The 11th Circuit Court Of Appeals was scheduled to hear that five-year habeas corpus motion from Stewart Parnell but pulled it back.

The second highest court in the land promises to re-assign the Stewart Parnell case shortly. 

The Atlanta-based court appears ready to wrap up the Habeas petitions from Stewart Parnell and his brother, Michael Parnell.  Both filed so-called Motion 2255 actions challenging their convictions and sentences for their roles in a deadly Salmonella outbreak from peanut butter products.

In the five years that the brothers have pursued federal Writs of Habeas Corpus, the procedure has yet not given them much encouragement. However, that may change as petitions for both men will likely be heard soon at the U.S. Court of Appeals for the 11th Circuit.

Stewart and Michael Parnell were convicted by a 2014 jury trial in Albany, GA. Both were associated with the now-defunct Peanut Corporation of America, which was found responsible for the 2008-09 multistate Salmonella outbreak that sickened hundreds and killed several.

For their multiple felony convictions, Steward Parnell was sentenced to 28 years in federal prison, and Michael Parnell was sentenced to 20 years.

The Parnells filed petitions for federal Writs of Habeas Corpus under 18 U.S.C. §2254, which is for those in federal custody. The Latin “habeas corpus” translates into “you have the body.” A petition for the writ claims someone is being detained against their constitutional rights. A Habeas Corpus petition claims the arrest, sentence, or trial violated constitutional law, making imprisonment unlawful.

Ineffective assistance of trial counsel is the most common issue cited in Habeas Corpus petitions, and both Parnell brothers have raised that claim.

Stewart was first to file on Sept. 6, 2019. His attorneys wrote: “Stewart Parnell owned the Peanut Corporation of America (“PCA”), a peanut processing plant in Blakely, Georgia – a small town in southwest Georgia 48 miles southwest of Albany.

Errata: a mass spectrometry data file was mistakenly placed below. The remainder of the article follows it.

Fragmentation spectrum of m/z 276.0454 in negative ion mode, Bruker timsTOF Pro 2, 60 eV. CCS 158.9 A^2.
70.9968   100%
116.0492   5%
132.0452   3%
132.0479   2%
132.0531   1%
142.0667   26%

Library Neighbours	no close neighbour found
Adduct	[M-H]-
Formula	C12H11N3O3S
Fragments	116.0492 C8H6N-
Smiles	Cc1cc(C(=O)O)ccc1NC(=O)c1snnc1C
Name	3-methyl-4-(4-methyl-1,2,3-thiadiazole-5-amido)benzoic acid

“In 2014, Mr. Parnell was convicted of conspiracy, introducing adulterated and misbranded food into interstate commerce, interstate shipments fraud, wire fraud, and obstruction of justice from a salmonella outbreak tied to PCA. After an unsuccessful direct appeal, United States v. Parnell, 723 Fed. Appx. 745 (11th Cir. 2018), Mr. Parnell now shows that his trial counsel provided ineffective assistance by failing to move for a change of venue or to strike jurors for cause who knew about allegations of deaths resulting from the salmonella outbreak.”

Michael Parnell filed his Habeus Corpus petition about a month later.

After filing their petitions, the Parnells each scored a victory when the Magistrate Judge decided the issues raised were worthy of an evidentiary hearing. Magistrate Judge Thomas Q. Langstaff for the Middle District of Georgia presided over the hearings in late May 2021 in the same Albany, GA, courthouse where the Parnells were convicted.

Federal marshals delivered the Parnells to the evidentiary hearings, and they could trade witness and exhibit lists. But after it was over, Langstaff ruled against their petitions in his recommendation to the Middle District of Georgia, and the trial judge, W. Louis Sands, agreed.

The final denial by the Middle District of Georgia left an appeal to the 11th Circuit as the next option. Stewart Parnell’s petition arrived first and cleared one big obstacle by winning a motion “for a certificate of appealability.”

While “granted in part,” U.S. Circuit Judge Andrew L. Brasher has permitted Stewart Parnell to appeal on two critical issues:

1.) whether the distinct court erred in determining that Parnell could not establish a presumption of jury prejudice, based on adverse pretrial publicity, under Skilling v. United States; and

2.) whether a showing of presumed jury prejudice under Skilling operates to establish both prongs of an ineffective assistance of counsel claim based on the counsels’ failure to move for a change of venue.

With Rouse & Copeland in Savannah, GA, Amy Copeland is Stewart Parnell’s attorney for the Habeus Corpus petition. Her next deadline for filing the appellant’s brief is June 26, about two weeks from now.

Michael Parnell’s appeal to the 11th Circuit was filed on May 26. Two Virginia attorneys, Elliott M. Harding and William J. Dinkin, represent him.

Before taking his petition to the Atlanta court, Michael Parnell triumphed in getting his conviction record corrected by the Middle District. At the suggestion of his Bureau of Prisons (BOP) case manager, Parnell’s Introduction of Adulterated Food offenses was corrected to “Introduction of Misbranded Food.”

It was Nov. 10, 2008, when the CDC’s PulseNet staff first noted a small and highly dispersed multistate cluster of 13 Salmonella Typhimurium isolates with an unusual DNA fingerprint or pulsed-field gel electrophoresis (PFGE) pattern reported from 12 states. By  April 20, 2009, 714 people in  46 states were confirmed with the outbreak strain of Salmonella Typhimurium associated with the Peanut Corporation of America (PCA) facility in Blakely, GA. Nine deaths were a direct result of the outbreak, according to the Centers for Disease Control and Prevention.

Criminal charges related to the outbreak were filed in 2013 against five PCA managers and executives. Only the Parnell brothers remain in federal custody.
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